- Personal Radiation Monitoring Service
- Equipment Calibration and Testing
- Radioanalytical Services
- Radiopharmaceutical QA
- UV Protection Factor (UPF) Testing
- UV Data
- UV Resource Guide
- Megavoltage Photon TLD Audit Service
- High Energy Radiation Beams (LINAC)
- Radiation Safety Advice and Risk Evaluation
- ELF Magnetic Field Meter Hire
- Australian Clinical Dosimetry Service
- National Diagnostic Reference Level Survey
- Australian National Radiation Dose Register (ANRDR)
For more information please get in touch with ARPANSA
- Phone Number+61 3 9433 2211
- Fax Number+61 3 9432 1835
- email ARPANSA
Australian sunglass and safety glass standard
Australian sunglass standard
In 1971 Australia was the first country to introduce a national standard for sunglasses (AS 1067.1: 1990 'Sunglasses and fashion spectacles'). Australia is now one of the few countries along with UK, Germany, France and USA to have a standard for sunglasses. AS/NZS 1067 is the only mandatory sunglass standard in the world and the requirements for complying with the Safety Requirements and Performance Requirements sections are quite demanding. All sunglasses sold in Australia must comply with the standard.
In 2003 a revised sunglass standard AS/NZS 1067:2003: 'Sunglasses and Fashion Spectacles' was released. The new standard defines five categories of lenses:
|Description of lens|
|Fashion spectacles that are not sunglasses and provide very low reduction in sunglare
with some UV protection
|Fashion spectacles that are not sunglasses and provide a limited reduction in sunglare
with some UV protection
|Sunglasses that provide a medium level protection against sunglare
with good UV protection
|Sunglasses that provide a high level of protection against sunglare
with good UV protection
|Sunglasses for special purposes that provide a very high level of
protection against sunglare with good UV protection
All sunglasses sold in Australia must be labelled to indicate they comply with AS/NZS 1067 and which category they comply with to provide consumers with the necessary information to select the correct sunglasses or fashion spectacles depending on their intended use.
For best protection choose wrap around sunglasses to reduce the amount of UVR entering from the sides. Non-wrap around designs allow ultraviolet radiation (UVR) to enter from the sides reducing protection to the eyes even though the lenses themselves may provide 100% UVR protection. ARPANSA developed an eye protection factor (EPF) where sunglasses that comply with AS/NZS 1067 can be assigned an EPF rating from 1 to 10. Sunglasses with EPF values of 9 and 10 transmit almost no UVR.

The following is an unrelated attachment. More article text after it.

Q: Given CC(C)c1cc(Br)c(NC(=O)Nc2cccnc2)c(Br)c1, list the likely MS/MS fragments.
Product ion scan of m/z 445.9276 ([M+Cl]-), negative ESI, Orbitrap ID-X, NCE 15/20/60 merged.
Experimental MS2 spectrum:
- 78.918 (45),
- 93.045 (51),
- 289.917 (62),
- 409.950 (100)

Sunglasses that provide excellent protection need not be expensive; the price of the sunglasses should not be used to gauge the quality of the lenses in respect to protection from UVR. Low cost sunglasses, which comply with the sunglass standard, may also provide excellent protection against UVR.
Prescription glasses, either clear or tinted, are excluded from the AS/NZS 1067 but may still provide protection against UVR. Optometrists have a professional duty of care to ensure that prescription sunglasses comply with the standard. The standard also covers children's sunglasses. It does not cover toy sunglasses that are clearly identified as such, ski goggles, spectacles for special purposes such as protection in solariums and protection against artificial UVR sources.
For additional information go to ‘Sunglasses and Protection from Solar ultraviolet Radiation’ www.arpansa.gov.au/RadiationProtection/Factsheets/is_Sunglasses.cfm
Australian safety glasses standard
In 1986 Australia and New Zealand published a joint standard for protective eyewear used in industry AS/NZS 1337:1992 'Eye protectors for industrial applications'. In 2010 a revised protective eyewear standard AS/NZS 1337:2010: 'Eye protectors for industrial applications' was released. The current standard for safety glasses states that UVR protective eyewear is required in a variety of occupations both indoors and outdoors where solar UVR may reach potentially hazardous levels. The requirements of protective eyewear for both indoor and outdoor occupational situations are different primarily due to the tinting of the lenses. Outdoor and Indoor protective eyewear can be untinted where no optical radiation hazard exists other than solar UVR and are not intended to provide protection against sunglare. Whilst eyewear for specific use outdoors may require tinting since the wearer will sometimes be working in full sunlight and possibly near highly reflective surfaces requiring adequate protection against sunglare. AS/NZS 1337 does not apply to eyewear for protection against optical radiation generated by industrial processes, which are dealt with in AS/NZS 1338.1:1992 ‘Filters for eye protectors - Filters for protection against radiation generated in welding and allied operations’.Top of Page